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Cicindela dorsalis dorsalis, Northeastern Beach Tiger Beetle







The Coral Pink Sand Dunes (CPSD) tiger beetle is found only in the CPSD geologic formation in Kane County in southern Utah. C. albissima was first described by Normal Rumpp from specimens from the CPSD and was initially named as a subspecies, Cicindela limbata albissima. Recent analysis of mtDNA found that C. albissima is genetically distinct from the other C. limbata subspecies and warrants full species status (Morgan et al 2000). The U.S. Federal Fish and Wildlife Service currently lists the CPSD tiger beetle as its own species (USFWS 2007).

The CPSD tiger beetle has a two-year life cycle and its adult population size is directly related to the past two years’ rainfall. From 1999 to 2006, the adult population size of ranged from 558 to 2,944 individuals (USFWS 2007). Adult beetles are 11 to 15mm in size and have distinct white elytra, possibly a thermoregulatory adaptation for life in a desert environment (Romey and Knisley 2002).

C. albissima’s primary habitat is in and near interdunal swales. Interdunal swales are low-lying wetland areas between sand dunes typically dominated by herbaceous flora. The beetles do not occur in every swale, instead over 90% of the beetle’s population is found in an area of approximately 1,800 by 400m (species listing form). Interdunal swales provide a cool, moist environment that is desirable for larval development. The larvae are sit-and-wait predators, living in tunnels in and near these swales, from which they capture other insects (Romey and Knisley 2002). C. albissima is found in swales that also are habitat for Asclepias welshii (Welsh’s milkweed), a federally protected threatened plant species (USFWS 2007).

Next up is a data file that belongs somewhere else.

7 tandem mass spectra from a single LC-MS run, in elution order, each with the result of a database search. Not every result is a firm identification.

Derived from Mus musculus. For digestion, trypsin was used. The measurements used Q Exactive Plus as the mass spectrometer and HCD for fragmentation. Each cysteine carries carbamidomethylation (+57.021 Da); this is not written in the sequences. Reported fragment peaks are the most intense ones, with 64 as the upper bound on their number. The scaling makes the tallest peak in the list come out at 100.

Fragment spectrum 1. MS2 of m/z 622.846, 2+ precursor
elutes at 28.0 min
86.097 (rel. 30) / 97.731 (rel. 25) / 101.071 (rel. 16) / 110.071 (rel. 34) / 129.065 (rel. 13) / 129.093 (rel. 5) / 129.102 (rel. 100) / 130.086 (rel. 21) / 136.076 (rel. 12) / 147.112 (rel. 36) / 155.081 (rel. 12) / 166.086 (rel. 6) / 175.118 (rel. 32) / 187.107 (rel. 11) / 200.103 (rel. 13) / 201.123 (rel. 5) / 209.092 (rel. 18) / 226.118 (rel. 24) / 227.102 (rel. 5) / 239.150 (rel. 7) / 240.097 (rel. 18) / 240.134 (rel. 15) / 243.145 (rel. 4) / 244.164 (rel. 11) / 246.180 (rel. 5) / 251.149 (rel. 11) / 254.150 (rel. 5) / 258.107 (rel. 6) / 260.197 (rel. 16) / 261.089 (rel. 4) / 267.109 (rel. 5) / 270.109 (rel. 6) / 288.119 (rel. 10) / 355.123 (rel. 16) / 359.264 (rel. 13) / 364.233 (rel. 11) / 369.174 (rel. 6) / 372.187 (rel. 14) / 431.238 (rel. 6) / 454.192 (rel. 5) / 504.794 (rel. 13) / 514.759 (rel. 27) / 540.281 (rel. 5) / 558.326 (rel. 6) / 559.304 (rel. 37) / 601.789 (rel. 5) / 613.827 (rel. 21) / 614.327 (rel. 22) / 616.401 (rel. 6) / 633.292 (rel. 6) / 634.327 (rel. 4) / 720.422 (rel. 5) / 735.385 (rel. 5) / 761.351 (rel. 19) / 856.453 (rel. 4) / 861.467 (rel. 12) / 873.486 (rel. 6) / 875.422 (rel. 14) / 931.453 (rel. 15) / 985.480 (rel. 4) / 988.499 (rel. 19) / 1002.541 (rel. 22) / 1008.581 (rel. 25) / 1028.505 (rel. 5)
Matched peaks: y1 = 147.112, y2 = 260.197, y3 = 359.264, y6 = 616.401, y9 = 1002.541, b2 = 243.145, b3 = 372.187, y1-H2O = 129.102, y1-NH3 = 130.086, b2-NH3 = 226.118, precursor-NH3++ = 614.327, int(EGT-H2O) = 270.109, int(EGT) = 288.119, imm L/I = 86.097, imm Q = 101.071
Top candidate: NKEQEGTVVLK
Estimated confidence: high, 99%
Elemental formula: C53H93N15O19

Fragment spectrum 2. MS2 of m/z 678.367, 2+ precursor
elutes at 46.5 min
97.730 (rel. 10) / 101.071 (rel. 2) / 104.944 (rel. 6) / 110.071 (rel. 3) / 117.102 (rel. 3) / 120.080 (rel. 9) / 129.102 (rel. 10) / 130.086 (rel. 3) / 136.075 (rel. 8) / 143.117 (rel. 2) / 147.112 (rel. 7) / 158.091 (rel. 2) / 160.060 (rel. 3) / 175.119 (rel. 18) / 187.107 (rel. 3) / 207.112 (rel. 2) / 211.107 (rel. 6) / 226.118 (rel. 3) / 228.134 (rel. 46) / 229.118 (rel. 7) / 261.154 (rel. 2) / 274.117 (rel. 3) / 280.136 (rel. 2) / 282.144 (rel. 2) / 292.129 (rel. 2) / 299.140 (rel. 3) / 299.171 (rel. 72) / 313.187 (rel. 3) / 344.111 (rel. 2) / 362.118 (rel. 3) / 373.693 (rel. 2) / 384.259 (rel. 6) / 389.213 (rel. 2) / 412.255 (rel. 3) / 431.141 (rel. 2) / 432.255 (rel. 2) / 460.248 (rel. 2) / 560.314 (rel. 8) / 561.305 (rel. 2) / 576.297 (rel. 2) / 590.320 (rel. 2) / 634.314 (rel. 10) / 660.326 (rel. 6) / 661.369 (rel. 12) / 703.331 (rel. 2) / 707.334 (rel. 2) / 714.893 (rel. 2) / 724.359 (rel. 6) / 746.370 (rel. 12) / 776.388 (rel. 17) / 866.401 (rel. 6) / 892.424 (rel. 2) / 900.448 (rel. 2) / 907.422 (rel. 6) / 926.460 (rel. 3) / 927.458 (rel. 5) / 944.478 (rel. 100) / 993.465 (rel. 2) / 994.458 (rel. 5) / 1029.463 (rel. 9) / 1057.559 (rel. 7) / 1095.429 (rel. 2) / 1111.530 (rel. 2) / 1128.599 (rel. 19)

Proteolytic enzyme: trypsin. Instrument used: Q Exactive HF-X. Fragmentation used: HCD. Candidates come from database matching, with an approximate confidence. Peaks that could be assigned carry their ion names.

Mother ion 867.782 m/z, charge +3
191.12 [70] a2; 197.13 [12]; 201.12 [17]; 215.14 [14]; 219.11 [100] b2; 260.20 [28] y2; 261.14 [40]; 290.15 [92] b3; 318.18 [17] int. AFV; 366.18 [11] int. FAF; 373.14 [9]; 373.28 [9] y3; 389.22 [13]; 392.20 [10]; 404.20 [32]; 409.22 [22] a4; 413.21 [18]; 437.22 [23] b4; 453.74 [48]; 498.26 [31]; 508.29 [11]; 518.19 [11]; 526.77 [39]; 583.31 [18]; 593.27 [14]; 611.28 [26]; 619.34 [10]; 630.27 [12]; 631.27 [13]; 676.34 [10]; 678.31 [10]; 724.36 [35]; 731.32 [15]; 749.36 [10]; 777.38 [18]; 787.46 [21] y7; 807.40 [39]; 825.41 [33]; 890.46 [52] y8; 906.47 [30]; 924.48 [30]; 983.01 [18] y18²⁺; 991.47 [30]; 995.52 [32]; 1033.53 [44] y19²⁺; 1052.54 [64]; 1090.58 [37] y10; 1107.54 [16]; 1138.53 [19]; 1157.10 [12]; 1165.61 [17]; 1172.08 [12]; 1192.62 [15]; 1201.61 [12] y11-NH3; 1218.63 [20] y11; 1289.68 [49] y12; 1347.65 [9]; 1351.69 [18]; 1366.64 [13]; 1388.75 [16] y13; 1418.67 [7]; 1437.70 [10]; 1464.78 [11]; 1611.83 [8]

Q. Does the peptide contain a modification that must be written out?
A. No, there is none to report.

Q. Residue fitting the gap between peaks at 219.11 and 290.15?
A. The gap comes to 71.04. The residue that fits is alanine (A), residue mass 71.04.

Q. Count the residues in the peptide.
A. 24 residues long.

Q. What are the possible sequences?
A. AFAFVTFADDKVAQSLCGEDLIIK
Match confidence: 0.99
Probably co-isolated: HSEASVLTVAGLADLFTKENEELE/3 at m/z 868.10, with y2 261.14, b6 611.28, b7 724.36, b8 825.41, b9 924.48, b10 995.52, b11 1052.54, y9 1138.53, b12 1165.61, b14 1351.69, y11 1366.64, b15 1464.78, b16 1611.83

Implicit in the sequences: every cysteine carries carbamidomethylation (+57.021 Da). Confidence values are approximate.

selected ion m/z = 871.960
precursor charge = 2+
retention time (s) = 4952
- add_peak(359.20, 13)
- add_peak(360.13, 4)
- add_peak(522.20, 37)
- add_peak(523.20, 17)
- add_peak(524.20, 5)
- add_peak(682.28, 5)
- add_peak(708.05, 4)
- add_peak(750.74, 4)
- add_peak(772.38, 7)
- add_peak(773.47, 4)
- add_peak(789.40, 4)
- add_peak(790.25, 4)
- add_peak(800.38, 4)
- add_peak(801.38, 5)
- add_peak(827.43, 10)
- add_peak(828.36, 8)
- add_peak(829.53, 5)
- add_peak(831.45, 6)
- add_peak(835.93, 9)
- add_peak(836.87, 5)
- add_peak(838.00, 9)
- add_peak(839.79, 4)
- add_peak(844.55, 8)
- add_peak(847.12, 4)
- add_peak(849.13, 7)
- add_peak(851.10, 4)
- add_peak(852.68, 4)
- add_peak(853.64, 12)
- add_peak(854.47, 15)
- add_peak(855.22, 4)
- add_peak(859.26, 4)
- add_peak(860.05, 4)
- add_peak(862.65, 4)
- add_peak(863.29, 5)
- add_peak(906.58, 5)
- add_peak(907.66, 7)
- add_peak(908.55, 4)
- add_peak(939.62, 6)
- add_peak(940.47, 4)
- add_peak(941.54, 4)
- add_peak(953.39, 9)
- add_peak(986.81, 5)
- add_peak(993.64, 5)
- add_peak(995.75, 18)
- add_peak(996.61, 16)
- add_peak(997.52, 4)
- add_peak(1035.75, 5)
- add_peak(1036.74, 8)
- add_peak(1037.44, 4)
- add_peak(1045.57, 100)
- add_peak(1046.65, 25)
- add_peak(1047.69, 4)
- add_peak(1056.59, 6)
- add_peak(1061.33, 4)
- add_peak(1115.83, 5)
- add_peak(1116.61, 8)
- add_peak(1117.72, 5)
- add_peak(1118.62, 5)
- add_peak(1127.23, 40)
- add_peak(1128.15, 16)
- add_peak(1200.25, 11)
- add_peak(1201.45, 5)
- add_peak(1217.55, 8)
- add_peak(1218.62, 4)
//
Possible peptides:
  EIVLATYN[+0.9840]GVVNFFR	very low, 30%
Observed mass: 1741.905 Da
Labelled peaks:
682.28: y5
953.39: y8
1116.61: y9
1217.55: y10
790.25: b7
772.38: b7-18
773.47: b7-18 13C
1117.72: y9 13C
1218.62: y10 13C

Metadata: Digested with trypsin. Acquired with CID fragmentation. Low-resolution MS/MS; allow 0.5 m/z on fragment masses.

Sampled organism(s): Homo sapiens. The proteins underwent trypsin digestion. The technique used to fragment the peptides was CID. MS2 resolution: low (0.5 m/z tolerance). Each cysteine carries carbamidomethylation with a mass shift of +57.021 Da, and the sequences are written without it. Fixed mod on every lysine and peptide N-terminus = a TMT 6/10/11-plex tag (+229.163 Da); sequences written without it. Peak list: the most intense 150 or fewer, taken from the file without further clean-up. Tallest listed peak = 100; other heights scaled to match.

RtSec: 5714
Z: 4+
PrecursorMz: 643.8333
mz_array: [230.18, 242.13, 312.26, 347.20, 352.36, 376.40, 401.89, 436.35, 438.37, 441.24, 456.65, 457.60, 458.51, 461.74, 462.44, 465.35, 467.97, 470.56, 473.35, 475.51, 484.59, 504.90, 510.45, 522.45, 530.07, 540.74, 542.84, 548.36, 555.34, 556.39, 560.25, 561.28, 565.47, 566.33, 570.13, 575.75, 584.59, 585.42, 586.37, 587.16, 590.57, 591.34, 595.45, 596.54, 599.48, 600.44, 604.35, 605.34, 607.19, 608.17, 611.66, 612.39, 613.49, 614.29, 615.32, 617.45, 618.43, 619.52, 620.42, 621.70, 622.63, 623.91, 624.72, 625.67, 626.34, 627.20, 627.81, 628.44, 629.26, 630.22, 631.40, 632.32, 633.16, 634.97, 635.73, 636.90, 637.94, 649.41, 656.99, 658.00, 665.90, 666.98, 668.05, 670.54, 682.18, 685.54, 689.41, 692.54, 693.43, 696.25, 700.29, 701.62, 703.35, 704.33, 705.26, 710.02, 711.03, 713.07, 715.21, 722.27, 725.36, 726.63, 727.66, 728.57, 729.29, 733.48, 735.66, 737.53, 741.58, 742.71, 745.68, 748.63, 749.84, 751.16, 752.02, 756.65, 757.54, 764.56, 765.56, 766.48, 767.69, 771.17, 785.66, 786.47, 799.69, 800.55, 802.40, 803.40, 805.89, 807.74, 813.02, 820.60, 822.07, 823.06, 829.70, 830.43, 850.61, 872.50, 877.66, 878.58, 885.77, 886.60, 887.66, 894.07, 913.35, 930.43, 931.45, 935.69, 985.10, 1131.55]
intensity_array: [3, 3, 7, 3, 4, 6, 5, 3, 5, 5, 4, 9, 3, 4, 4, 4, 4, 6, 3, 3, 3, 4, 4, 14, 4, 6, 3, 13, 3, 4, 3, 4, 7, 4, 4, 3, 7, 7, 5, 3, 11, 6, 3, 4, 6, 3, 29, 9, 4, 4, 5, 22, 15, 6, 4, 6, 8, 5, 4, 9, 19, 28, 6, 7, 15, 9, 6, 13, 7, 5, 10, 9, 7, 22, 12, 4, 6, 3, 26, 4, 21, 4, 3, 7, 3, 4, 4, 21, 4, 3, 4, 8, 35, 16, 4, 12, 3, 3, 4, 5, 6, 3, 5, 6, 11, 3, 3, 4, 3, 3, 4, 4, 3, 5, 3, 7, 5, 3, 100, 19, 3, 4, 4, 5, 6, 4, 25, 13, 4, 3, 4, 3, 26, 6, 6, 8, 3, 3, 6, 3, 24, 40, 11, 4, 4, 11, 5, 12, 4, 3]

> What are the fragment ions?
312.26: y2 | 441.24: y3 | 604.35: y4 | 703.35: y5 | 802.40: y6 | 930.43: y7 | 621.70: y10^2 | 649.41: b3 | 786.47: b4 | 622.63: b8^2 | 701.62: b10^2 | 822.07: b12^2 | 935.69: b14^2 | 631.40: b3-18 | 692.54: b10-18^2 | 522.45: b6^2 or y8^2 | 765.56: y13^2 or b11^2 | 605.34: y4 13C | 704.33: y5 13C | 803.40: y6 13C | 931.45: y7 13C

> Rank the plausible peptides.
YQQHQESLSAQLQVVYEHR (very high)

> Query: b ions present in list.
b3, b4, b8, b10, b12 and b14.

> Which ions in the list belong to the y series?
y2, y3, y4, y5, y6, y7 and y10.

The greatest threat to the CPSD tiger beetle is off highway vehicle (OHV) use. The beetle’s primary habitat is in Utah’s CPSD State Park (estimated at >90% of the species’ population) and a small portion of the beetles are found at another site in the CPSD owned by the Federal Bureau of Land Management (BLM). OHVs are a serious threat to the CPSD tiger beetle because beetles are killed and damaged by run-overs and, maybe more importantly, OHVs destroy interdunal swales (Knisley and Hill 2001). Two-hundred and seven acres out of 2,000 acres of the CPSD State Park are closed to OHV use to provide protection for the beetles. An additional 370 acres are closed to OHVs in a second conservation area on BLM land. These restrictions are actively enforced. However, the CPSD sustained significant habitat destruction when the park was opened to OHV use in 1963 and conservation areas were not established until 1997 (USFWS 2007).

C. albissima’s listing candidacy was most recently reviewed in 2007. The CPSD tiger beetle holds a listing priority number (LPN) of eight. This means that the USFWS believes the threats are imminent and of moderate magnitude and the beetle will continue as a candidate species (USFWS). The CPSD tiger beetle has great potential to be a flagship species for dune habitats. With all of the conservation efforts already in place would be an easy addition to the ESA and would benefit from the publicity.


Hill, J.J. et. al 1994. Northeastern Beach Tiger Beetle Recovery Plan. U.S. fish and Wildlife Service, Hadley, Massachusetts

Written by: Jeff Milder : 2004

Updated: Eric Denemark 2008

Image credit: Image Credit